Day 1

The morning of the first day I was really excited and eager to see what I could producem especially from that stretch of reeds. Since it was on the way to the Harney Pond area, I figured I would give it a shot in the morning, catch a big fish or two, then move on.

One hour passed, and to my despair I had not even one tiny keeper to show for the time lost. I rushed down to the Harney Pond area, fully aware I had just put myself behind the 8-ball.

I pulled up to an area that I had found the last day of practice that I felt had good potential. It had a mixture of hydrilla, reeds and hyacinth. It was just going to be a really quick stop.

Ten minutes in I would experience the first of many heartbreaking losses when I set the hook on a fish that my co-angler and I estimated to be close to 10 pounds. It was a quick and desperate fight, and unfortunately the fish ultimately won the battle and pulled free after merry-go-rounding a clump of reeds.

In the next few hours I experienced similar heartbreak when I lost two other giant fish in the mats. I ended the day extremely disappointed with my small 11 1/2-pound limit.

Day 2

I knew with the weights so close I'd have a good shot to make the Top 10 if I was able to get my big bites in the boat. I was eager to get down to Harney Pond and fish there all day.

Six hours came and went, and I was dumbfounded! I hadn’t caught a single fish out of my mats.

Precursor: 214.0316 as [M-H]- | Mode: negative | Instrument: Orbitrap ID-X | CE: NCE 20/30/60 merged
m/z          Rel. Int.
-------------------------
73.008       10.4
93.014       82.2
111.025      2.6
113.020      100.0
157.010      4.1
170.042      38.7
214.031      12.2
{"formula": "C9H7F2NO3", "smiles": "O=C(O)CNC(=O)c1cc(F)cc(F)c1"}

I finally accepted at 2 o'clock that the mat bite had died, which more than likely meant a wave of spawners had hit the flats. I quickly rushed up to a spawning area I had kept under my hat in case of an emergency and pulled out a Skinny Dipper. Within an hour and a half I had caught my limit and culled three times to reach my 13-11 bag.

Although I had rebounded and had moved twenty places up to finish in 38th ut of 177 anglers, I was very disappointed with the day. Though I didn’t lose any big fish, I sure was slow on adapting with the changing conditions.

Looking Forward

Looking back now, there are several things I would have done differently. However, I really feel that I fished well and kept my intensity level up even after such devastating losses on the first day. You just have to accept the fact that even if you have the best equipment at your disposal and you are fishing clean, you still can lose fish in that heavy cover.

So, now that I’ve got my rookie jitters out of the way, I'm really excited to move on to the next event at Lake Guntersville. But before that, I'm headed back to California to spend some time with my girlfriend, Katie, and my mom.

This is going to be a good year!

> Flipping gear: 7’6” Quantum Smoke Flippin’ Stick (1/2 to 1-ounce weight) or 8' Wright & McGill Tessera Flippin’/Punchin’ Rod (1 1/2 to 2-ounce weight), Quantum Smoke 151 casting reel , 70-pound Daiwa Samurai braided line, 4/0 Trokar TK-130 hook, Reaction Innovations Sweet Beaver (black and blue).

> Skinny DippergGear: 7’6” Quantum Smoke Flippin’ Stick, same reel, 50-pound PowerPro braid; 1/2-ounce lead weight (pegged), 6/0 Trokar Magworm hook, Reaction Innovations Skinny Dipper (Houdini or Cali 420).

Miles "Sonar" Burghoff is a 2012 graduate of the University of Central Florida and the winner of the 2011 BoatUS Collegiate Bass Fishing Championship. He's an aspiring professional angler who writes a regular column for BassFan. To visit his website, click here. You can also visit him on Facebook and Twitter.